Generate documentation using Doctave and host it on GitHub Pages

2 minute read

Documentation as code is something I blogged about before. In that specific case, it was about converting Mermaid diagrams to images so you could browse the documentation on GitHub in an easy way.

Still, it is a cumbersome process that includes Pull Requests and additional workflow. Also, browsing through the preview of markdown on the GitHub website is not as easy as it could be. You also miss a sensible navigation tree and a practical search option. It would be very cool if we can convert the markdown to a static site and host it somewhere.

Using Jekyll, you can do a lot already, but there are many things to handle, like templates and layout. There is a simpler solution; Doctave. This SaaS allows you to host generated documentation on their platform. It is driven by an open source tool which can be used to generate your own site and host it somewhere else. It is an opinionated static site generator with nice features like search, dark theme, navigation tree, and mermaid rendering. There is not a lot of customization, but that is fine for what it does.

So how to use it? It boils down to having a documentation folder like /docs/ with markdown files. Make sure there is a file called (mind the casing), which acts as the start page. In the root of your repository, you need a file doctave.yml, containing at least a title. This whole process is documented nicely on their website. I also needed to add a folder /docs/_include containing an empty file called .nojekyll to prevent Jekyll from creating a site as well.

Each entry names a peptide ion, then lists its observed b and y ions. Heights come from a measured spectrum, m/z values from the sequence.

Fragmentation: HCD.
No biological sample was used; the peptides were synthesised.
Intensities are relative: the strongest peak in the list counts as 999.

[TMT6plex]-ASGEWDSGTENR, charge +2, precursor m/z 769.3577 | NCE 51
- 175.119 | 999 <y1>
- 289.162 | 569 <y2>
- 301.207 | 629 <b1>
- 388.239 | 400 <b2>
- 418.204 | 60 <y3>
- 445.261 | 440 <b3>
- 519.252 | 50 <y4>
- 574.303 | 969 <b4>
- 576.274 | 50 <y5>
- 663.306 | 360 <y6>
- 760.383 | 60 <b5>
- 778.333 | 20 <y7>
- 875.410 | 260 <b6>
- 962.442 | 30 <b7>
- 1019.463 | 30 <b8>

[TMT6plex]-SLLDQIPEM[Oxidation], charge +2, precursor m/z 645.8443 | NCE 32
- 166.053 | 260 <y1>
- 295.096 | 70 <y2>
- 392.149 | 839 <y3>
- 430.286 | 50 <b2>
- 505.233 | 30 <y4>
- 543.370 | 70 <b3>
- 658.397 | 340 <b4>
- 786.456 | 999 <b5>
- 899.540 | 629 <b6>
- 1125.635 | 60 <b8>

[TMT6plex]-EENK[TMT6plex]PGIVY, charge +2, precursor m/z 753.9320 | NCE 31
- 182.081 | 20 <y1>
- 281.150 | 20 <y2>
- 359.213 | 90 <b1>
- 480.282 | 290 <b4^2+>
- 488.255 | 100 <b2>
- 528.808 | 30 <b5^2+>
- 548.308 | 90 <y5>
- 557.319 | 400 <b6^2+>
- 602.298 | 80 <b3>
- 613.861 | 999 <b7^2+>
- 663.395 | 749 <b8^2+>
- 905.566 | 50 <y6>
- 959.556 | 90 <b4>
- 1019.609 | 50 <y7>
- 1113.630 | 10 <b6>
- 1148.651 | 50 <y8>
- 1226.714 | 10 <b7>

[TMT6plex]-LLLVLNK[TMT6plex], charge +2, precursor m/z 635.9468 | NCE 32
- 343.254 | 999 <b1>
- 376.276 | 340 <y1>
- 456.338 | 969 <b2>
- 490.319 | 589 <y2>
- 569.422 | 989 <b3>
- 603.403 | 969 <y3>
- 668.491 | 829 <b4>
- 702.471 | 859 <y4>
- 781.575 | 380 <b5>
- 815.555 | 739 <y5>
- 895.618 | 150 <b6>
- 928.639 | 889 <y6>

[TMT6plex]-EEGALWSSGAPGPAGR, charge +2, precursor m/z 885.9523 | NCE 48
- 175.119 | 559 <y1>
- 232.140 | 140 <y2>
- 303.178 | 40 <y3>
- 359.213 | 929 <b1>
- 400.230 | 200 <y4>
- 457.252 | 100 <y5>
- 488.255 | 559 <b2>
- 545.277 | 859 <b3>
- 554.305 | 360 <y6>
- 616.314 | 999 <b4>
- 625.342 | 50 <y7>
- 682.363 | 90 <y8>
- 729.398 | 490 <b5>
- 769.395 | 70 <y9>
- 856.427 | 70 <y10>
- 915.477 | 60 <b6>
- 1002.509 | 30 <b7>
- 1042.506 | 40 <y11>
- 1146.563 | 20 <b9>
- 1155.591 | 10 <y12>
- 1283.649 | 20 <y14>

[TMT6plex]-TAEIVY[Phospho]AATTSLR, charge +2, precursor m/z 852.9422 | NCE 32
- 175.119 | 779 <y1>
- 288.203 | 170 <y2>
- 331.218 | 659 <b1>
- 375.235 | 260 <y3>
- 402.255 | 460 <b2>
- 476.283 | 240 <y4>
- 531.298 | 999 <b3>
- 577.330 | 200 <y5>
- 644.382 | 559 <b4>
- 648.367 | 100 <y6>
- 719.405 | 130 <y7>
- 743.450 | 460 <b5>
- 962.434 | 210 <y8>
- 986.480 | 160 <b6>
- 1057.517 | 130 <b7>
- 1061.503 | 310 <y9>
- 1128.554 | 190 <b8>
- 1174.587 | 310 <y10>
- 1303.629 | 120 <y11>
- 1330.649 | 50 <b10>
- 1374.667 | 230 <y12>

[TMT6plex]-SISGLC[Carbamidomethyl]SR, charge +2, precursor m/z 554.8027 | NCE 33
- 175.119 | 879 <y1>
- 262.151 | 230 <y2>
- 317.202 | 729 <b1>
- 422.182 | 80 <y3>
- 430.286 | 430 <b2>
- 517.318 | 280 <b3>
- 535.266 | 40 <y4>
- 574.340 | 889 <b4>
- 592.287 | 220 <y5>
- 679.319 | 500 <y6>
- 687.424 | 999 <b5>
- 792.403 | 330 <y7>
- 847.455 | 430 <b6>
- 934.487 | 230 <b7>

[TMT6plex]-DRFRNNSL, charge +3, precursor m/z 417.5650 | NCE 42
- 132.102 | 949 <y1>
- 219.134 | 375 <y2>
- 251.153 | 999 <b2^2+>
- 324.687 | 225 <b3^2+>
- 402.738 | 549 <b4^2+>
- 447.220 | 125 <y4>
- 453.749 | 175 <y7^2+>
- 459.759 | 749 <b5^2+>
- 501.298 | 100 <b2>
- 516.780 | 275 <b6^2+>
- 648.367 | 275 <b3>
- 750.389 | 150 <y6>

When you have the basics and Doctave installed, you can either serve or build the site. You can add navigation links by changing the doctave.yml file and add titles to the files by including frontmatter on top of the markdown. So still some customisation can be done.

But now, we want to host the generated site on GitHub Pages instead of Doctave. This is a bit more involved. So let’s create a workflow file using GitHub Actions to build and publish your documentation website.

name: Deploy documentation site

    - 'docs/**'
    - '.github/workflows/deploy-docs.yml' 

    name: Deploys
    runs-on: ubuntu-latest
    - name: 'Checkout GitHub Action'
      uses: actions/checkout@main

    - name: 'Build and deploy'
      shell: bash
      run: |
        brew install doctave/doctave/doctave
        doctave build --release --allow-failed-checks
    - name: GitHub Pages
      if: github.ref == 'refs/heads/main'
      uses: crazy-max/[email protected]
        build_dir: site/
        GITHUB_TOKEN: {{ secrets.GITHUB_TOKEN }}

This will checkout the code, install Doctave on the build agent, and build the documentation. Then it will deploy the documentation (placed in the site folder) to GitHub Pages. It needs your GitHub token to do that. Notice that I used the --allow-failed-checks flag to convert errors into warnings as I still have some links not working correctly.

When deployed to GitHub Pages, you do need to configure your site under the settings. Pick the gh-pages branch and select either a private url or a public one. It will show you the site’s url, which should now contain your generated documentation site. Every change you make to your docs is built, and when run on main, it is deployed as well.

For me, this is a great way to share documentation with, for example, other developers and still keep the docs close to your code. Furthermore, no extra steps are needed to convert Mermaid diagrams!

Update 18 Jun 2022: GitHub has added support for rendering Mermaid, although Doctave does have other benefits as well.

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